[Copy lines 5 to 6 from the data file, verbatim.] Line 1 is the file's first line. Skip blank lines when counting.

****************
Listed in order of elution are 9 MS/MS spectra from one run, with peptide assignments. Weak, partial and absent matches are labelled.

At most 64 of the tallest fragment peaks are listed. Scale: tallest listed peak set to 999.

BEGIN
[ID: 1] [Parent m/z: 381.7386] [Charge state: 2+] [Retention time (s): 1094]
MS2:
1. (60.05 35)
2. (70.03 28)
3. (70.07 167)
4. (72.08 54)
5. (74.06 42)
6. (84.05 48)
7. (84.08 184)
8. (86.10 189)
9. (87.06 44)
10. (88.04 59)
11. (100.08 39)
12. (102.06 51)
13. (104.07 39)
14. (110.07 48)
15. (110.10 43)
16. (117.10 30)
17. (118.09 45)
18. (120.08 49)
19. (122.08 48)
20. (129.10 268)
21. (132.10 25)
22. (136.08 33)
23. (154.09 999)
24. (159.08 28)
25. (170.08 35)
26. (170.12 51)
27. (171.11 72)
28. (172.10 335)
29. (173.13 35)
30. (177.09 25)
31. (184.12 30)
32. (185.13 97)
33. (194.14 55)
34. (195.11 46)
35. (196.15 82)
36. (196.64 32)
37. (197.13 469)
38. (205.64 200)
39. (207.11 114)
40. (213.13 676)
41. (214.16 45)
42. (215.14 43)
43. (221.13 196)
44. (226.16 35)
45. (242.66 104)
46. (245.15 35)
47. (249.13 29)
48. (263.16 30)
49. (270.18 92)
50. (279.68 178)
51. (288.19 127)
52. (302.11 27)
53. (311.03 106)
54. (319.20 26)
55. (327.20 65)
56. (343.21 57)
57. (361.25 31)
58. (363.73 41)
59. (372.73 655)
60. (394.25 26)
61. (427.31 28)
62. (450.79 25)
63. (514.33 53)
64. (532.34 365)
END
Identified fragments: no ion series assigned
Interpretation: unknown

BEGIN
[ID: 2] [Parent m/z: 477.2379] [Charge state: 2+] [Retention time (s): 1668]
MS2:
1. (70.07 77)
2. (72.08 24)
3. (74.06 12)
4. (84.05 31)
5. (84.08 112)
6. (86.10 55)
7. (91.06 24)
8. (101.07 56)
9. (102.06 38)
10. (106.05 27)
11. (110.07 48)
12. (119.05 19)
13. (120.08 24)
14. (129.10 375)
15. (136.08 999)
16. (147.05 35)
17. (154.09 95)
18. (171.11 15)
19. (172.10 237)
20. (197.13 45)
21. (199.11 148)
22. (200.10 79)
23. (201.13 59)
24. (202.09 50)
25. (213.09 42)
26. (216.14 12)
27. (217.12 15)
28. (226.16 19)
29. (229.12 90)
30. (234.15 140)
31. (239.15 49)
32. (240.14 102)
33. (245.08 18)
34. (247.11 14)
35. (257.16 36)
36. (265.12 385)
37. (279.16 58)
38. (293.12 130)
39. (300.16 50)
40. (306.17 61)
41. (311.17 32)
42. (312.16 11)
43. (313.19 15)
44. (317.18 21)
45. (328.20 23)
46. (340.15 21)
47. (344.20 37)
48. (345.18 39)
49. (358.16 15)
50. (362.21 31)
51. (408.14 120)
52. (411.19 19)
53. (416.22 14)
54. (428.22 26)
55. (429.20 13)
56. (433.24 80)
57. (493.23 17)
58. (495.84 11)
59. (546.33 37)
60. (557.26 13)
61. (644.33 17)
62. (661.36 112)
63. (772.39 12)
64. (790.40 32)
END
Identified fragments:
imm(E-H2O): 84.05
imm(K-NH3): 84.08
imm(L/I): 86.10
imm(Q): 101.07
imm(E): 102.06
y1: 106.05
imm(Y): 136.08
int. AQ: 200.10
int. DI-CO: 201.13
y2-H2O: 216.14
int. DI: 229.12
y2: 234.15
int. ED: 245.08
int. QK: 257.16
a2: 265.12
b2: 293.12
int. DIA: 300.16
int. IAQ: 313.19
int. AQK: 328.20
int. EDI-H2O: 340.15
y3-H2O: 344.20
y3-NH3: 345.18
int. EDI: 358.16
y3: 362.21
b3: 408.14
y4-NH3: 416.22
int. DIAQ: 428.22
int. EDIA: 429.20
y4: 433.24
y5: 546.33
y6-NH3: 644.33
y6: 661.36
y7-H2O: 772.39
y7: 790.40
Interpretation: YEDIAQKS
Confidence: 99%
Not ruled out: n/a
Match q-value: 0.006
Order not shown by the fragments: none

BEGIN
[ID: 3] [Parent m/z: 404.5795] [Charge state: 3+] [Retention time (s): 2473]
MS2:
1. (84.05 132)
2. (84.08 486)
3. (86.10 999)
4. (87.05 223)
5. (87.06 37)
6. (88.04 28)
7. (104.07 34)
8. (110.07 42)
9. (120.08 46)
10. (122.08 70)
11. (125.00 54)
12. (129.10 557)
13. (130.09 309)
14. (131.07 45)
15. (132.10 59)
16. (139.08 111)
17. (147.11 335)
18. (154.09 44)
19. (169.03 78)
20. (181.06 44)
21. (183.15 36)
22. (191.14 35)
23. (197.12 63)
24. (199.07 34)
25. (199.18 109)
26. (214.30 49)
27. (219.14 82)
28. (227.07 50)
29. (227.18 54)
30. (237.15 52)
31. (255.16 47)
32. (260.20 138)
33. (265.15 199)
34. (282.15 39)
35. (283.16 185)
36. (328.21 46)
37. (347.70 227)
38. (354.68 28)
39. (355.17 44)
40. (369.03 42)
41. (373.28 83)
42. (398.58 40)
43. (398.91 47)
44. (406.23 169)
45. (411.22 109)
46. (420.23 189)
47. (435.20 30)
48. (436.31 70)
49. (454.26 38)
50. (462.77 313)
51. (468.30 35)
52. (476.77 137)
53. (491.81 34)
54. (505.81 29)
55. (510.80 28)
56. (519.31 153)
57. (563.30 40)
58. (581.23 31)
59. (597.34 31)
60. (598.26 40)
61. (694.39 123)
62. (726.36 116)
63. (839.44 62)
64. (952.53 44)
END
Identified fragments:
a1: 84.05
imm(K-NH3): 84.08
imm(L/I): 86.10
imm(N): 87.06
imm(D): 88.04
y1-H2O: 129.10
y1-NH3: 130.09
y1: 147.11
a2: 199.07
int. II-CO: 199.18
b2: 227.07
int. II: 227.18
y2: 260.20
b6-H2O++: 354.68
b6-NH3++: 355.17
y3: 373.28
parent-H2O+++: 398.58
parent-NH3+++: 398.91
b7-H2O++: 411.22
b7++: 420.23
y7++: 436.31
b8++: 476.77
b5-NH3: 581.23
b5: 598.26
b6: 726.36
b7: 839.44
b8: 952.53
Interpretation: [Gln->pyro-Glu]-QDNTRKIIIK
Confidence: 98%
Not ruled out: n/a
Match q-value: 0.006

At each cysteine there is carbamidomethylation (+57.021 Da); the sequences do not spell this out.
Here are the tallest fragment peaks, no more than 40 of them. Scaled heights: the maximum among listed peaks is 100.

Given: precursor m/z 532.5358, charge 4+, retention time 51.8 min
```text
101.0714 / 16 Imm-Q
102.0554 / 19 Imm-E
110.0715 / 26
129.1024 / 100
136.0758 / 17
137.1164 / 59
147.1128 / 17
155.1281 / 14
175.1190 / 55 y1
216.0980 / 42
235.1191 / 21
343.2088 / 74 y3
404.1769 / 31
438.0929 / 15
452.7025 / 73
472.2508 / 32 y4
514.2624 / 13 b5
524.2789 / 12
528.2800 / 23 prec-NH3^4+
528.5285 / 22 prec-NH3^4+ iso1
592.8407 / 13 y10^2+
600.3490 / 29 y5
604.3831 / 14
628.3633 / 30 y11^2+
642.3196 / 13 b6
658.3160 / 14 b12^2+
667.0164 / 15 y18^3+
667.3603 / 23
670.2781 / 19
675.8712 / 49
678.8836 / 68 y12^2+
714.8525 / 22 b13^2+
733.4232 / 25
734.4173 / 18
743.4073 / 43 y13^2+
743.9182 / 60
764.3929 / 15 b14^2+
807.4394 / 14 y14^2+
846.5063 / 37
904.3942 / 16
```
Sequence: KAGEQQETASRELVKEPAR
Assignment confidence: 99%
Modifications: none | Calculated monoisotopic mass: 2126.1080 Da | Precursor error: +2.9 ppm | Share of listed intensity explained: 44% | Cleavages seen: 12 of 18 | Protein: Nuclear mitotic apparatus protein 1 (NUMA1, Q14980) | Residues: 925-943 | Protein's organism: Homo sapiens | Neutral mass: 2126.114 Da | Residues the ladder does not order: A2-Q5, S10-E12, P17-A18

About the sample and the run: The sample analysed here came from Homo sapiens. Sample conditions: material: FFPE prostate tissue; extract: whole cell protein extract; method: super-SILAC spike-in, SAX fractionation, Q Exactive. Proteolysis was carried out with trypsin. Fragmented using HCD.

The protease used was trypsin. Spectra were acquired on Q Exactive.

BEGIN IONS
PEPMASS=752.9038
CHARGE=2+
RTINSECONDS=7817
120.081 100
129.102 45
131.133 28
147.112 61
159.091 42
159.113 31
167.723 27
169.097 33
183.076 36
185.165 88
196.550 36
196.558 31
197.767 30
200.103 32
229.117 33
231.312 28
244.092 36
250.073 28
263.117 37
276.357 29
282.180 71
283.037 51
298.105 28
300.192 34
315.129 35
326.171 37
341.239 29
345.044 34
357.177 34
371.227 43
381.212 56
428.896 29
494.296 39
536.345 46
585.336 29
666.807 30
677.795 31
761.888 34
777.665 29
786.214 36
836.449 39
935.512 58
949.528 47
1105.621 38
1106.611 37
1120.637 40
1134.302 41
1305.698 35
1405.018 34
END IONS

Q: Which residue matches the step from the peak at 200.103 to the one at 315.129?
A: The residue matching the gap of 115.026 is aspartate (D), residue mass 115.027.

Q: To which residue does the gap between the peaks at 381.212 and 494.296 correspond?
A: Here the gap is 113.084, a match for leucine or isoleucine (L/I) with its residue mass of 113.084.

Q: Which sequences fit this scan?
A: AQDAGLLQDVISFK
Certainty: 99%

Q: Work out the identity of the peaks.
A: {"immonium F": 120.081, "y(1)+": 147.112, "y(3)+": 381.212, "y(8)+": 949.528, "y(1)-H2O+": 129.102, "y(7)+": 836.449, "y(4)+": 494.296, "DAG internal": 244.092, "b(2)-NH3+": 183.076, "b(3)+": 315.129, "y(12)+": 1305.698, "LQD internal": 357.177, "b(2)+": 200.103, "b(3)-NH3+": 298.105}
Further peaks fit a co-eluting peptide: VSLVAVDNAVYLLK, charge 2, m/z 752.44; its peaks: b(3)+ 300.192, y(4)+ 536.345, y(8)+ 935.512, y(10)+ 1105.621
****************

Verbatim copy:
MS2:
1. (60.05 35)